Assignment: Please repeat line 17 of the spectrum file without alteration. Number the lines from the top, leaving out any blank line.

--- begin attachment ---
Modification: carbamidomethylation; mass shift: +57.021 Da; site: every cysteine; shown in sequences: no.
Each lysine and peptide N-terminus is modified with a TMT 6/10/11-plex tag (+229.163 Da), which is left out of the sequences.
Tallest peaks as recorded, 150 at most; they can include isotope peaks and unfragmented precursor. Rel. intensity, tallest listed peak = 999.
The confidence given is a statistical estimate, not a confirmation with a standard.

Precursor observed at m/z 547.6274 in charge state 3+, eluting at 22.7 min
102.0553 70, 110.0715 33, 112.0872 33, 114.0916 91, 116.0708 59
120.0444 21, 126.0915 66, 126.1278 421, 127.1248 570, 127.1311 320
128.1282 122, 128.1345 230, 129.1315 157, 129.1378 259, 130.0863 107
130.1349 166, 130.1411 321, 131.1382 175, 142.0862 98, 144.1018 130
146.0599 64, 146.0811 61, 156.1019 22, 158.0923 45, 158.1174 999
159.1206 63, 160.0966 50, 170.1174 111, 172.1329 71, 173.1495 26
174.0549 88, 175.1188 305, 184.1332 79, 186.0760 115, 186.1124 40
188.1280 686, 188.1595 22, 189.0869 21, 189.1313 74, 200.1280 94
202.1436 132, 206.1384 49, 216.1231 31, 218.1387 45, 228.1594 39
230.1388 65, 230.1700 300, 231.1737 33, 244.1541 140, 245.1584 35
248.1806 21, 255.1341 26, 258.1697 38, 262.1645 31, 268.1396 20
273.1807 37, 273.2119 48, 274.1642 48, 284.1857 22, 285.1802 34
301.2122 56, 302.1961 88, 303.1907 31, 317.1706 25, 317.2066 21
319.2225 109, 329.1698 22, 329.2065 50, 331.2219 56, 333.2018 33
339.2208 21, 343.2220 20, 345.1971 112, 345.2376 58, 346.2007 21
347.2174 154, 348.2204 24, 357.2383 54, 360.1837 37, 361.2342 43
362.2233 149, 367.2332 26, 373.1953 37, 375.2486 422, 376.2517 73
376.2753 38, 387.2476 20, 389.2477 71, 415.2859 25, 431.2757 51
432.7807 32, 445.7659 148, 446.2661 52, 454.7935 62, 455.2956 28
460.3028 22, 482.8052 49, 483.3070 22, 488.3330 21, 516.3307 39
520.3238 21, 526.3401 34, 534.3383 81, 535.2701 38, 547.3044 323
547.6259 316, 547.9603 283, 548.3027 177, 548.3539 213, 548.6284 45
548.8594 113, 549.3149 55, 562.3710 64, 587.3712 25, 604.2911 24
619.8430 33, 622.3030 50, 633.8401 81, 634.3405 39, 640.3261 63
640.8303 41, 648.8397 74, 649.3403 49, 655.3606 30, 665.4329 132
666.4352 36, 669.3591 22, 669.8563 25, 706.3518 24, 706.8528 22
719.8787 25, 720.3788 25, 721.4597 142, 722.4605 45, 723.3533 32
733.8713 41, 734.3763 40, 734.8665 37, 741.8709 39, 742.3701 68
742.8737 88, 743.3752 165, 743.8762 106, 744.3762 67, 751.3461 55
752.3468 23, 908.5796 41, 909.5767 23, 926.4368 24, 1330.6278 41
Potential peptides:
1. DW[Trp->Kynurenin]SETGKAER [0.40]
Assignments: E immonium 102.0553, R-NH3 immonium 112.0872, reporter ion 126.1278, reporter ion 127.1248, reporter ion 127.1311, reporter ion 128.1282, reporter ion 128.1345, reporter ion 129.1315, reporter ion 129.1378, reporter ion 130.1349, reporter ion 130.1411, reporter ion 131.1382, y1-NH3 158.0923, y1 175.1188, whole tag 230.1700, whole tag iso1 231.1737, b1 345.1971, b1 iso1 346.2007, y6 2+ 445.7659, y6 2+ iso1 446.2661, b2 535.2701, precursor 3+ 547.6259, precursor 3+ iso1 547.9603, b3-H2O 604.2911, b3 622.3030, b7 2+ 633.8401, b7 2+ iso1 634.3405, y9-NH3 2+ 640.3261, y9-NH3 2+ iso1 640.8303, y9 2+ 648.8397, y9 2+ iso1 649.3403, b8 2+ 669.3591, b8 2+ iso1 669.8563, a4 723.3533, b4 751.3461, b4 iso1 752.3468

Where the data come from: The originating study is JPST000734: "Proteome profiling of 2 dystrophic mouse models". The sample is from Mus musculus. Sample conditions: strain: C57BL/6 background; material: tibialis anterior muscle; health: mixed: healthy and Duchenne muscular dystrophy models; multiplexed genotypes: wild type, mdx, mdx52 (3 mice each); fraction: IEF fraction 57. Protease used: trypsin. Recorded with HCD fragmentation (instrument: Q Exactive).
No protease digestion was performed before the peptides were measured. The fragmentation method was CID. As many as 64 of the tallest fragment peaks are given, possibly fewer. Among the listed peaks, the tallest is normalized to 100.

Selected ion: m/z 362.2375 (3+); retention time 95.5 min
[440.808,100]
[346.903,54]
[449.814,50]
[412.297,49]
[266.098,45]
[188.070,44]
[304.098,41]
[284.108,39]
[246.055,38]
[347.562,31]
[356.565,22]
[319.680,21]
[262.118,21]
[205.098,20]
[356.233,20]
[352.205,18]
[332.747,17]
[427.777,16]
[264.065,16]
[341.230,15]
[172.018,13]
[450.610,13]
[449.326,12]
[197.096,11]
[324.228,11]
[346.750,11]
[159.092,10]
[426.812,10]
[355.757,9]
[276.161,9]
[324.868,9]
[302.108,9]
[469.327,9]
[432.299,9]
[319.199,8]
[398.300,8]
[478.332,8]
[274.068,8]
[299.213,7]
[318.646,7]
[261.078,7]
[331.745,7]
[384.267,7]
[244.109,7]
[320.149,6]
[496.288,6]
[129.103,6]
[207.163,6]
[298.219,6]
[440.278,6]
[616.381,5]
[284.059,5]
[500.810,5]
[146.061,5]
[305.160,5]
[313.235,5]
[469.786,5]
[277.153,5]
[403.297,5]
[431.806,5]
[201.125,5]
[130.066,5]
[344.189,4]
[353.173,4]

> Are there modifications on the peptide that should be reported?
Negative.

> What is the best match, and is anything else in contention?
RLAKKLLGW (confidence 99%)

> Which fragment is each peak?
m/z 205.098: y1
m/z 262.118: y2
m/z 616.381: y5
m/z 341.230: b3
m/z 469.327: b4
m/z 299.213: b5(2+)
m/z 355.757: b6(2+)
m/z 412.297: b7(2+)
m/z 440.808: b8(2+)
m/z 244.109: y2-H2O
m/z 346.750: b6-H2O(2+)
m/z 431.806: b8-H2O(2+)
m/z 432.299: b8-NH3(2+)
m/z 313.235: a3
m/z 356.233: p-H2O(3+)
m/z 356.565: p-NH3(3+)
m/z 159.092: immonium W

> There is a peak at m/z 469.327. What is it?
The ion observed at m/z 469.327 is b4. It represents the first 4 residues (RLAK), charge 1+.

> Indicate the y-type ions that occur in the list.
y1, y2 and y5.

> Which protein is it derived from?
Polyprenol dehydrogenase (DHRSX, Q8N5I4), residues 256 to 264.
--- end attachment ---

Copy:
273.1807 37, 273.2119 48, 274.1642 48, 284.1857 22, 285.1802 34